Thanks for the answer GizmoDuck.

And yes, the next UNICON will be in Montréal.

I don’t think organisers intend anything as a joke…but you have logistical considerations, as well as the skill set of volunteers who run particular events.

As I mentioned, I’m disappointed to be in the Dolomites and to have three road races on a cycle track. I had visions of Giro D’Italia style mountain finishes. But if I put my organiser hat on, I’ll concede it’s more practical and cheaper than road closures or traffic management…I might have done the same. To have a 100km race…I’m so happy I don’t care what course it is raced on.

In NZ we put a lot of effort into our road and MUni races and our trials competition (because it was what we were experienced in and passionate about); we relied on overseas event directors in freestyle, hockey/basketball and track racing because no one in NZ has any idea.

We had a lot of criticism of our MUni Downhill course (which I thought was fair- it was made suitable for too wide a range of riders), but the whole clown suit drama was a tad offensive.

Even with the best intentions…there are things beyond your control. We had to postpone a hugely expensive 10km race (after erecting barriers to close the waterfront) because of inclement weather. We had our fingers and toes crossed on several others…I imagine we hosted the windiest ever street competition, and the windiest ever Marathon.

Then there are things you do because it would be fun, no matter how expensive or impractical it might be- for us it was carting several tons of crates to build a trials course outside the NZ stock exchange.

Again, I don’t speak for UNICON 16- this is my thoughts as a past organiser. I wasn’t at the flat/street competition and your criticisms may be justified. Give the organisers feedback, but remember to pat them on the back for all the work they put in also.

If you think things can be done better, I’m sure UNICON 17 would love your ideas and services :slight_smile:

Oops, I was giving specific examples to UNICON 15 without answering your question.

The UNICON gym (in all the UNICONs I’ve attended XII-XVI) is the central hub that other UNICON events revolve around. Even though you might not need a gym, you still need a place to meet, a place for information, registration, results and notices, social events, hangout, workshops etc.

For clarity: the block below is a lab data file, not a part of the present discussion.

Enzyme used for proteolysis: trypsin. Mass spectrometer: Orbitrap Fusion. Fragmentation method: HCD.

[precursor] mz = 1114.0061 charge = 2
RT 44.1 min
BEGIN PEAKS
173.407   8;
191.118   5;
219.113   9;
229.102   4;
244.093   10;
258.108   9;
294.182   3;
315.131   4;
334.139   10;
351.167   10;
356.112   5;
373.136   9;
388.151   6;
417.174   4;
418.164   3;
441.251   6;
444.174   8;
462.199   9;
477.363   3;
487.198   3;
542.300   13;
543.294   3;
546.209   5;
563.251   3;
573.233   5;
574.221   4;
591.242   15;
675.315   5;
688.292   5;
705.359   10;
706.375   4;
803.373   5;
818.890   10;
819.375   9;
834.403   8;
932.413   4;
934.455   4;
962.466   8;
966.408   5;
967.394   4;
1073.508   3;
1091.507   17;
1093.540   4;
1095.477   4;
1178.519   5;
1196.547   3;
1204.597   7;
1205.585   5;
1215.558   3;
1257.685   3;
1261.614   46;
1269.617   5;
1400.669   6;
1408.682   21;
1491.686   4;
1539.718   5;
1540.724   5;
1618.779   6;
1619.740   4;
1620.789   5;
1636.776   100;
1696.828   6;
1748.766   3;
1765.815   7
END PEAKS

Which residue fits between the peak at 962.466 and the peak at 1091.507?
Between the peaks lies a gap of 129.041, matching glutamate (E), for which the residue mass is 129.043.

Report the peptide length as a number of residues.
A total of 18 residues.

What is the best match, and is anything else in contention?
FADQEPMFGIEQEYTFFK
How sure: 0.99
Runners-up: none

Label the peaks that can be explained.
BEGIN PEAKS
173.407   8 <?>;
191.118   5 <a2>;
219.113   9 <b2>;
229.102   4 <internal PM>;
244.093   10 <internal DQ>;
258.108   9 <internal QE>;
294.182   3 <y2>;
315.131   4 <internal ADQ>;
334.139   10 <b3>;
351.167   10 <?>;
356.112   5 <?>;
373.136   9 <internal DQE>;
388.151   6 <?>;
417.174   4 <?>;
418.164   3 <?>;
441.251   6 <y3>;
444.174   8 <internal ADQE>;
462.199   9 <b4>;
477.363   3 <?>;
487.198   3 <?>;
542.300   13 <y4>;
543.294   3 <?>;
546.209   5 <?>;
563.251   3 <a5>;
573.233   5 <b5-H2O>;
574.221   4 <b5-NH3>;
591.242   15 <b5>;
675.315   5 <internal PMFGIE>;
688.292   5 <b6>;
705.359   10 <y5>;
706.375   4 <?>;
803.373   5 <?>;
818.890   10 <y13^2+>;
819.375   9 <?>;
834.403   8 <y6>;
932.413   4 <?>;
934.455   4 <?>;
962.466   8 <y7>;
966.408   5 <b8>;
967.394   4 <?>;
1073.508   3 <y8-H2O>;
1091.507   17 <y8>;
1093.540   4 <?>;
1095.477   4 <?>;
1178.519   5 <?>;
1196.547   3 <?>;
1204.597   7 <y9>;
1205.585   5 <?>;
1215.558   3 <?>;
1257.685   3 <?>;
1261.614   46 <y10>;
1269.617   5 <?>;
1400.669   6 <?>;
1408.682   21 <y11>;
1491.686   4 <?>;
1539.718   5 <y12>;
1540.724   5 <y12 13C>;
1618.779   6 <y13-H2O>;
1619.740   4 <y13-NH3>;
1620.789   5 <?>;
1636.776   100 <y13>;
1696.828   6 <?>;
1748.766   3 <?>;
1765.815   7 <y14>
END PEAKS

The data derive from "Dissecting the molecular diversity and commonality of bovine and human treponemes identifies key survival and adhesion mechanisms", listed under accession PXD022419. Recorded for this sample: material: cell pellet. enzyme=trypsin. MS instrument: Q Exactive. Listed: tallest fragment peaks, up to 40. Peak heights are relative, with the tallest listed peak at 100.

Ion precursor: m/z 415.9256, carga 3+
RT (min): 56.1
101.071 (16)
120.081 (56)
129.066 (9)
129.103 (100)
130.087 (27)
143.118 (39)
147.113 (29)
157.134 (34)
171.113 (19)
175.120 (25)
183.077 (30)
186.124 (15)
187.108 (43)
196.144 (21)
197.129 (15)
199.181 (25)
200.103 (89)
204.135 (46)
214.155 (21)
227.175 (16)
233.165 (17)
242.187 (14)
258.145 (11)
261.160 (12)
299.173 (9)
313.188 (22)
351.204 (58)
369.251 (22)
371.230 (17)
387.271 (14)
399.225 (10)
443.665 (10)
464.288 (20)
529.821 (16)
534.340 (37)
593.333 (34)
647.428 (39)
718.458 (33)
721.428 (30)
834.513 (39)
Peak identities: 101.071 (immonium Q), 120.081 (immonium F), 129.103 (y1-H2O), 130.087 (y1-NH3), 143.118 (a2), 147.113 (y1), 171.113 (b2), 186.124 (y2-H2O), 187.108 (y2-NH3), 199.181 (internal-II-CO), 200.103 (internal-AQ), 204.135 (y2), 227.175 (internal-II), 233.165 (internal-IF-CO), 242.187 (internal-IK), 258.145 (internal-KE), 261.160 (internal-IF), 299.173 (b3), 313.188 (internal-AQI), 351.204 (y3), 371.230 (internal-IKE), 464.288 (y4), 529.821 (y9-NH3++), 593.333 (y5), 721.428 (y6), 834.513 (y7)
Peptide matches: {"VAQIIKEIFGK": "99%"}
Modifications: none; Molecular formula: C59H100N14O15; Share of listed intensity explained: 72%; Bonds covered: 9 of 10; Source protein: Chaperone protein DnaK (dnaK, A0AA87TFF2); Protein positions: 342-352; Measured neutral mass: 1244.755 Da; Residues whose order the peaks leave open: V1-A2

It also tends to be the most expensive (several tens of thousands for us), and therefore one of the first things planned months or years ahead. You can’t change your mind at the last minute because the weather is bad or the air conditioning isn’t working, or it isn’t big enough. I don’t know why your locations changed, but at least it was flexible- you’re not stuck with it.

If you think of UNICON like the Olympics- there are sports that cost millions to put on, and some that are relatively cheap in comparison (think building a shooting range vs an athletics stadium vs swimming pool). I would hate to see a UNICON where different groups of unicyclists start counting costs and feeling like they subsidise others.

The whole point is to get everyone together and enjoy the Olympics of unicycling.

I know that rent for stadium with freestyle and trials hall, workshops place, hockey hall, basketball hall and skatepark were big expenses. As well the food that was provided to volunteers, water at the end of the races and all other stuff we got.
Nevertheless I would like to see a public financial summary at the end of Unicon, so we all know where our money got.

I personally think $20 a day is cheap. Most mountain bike races I’ve entered charge close to $100 for one race! It is hard to make everyone happy, as even I was dissatisfied that the xc muni race was only 7km long for a world championship. Ken, I almost wanted to dress up as a clown. :wink: I will say the downhill was awesome.

FTFY :sunglasses:

There was really no point to this thread I guess, nothing can be done about it now. It just bothers me that Olaf is single-handedly organizing the street and flat competitions in addition to everything else he has to do. Upon further review it doesn’t even seem like a money issue, just that nobody thought about the competition until the day of. It seems like the organizers had the ice hall as the location, but it was very clear to everyone else that it was dangerously slippery. Then several locations got bounced around but weren’t usable, until finally they decided on a tennis court (which was free).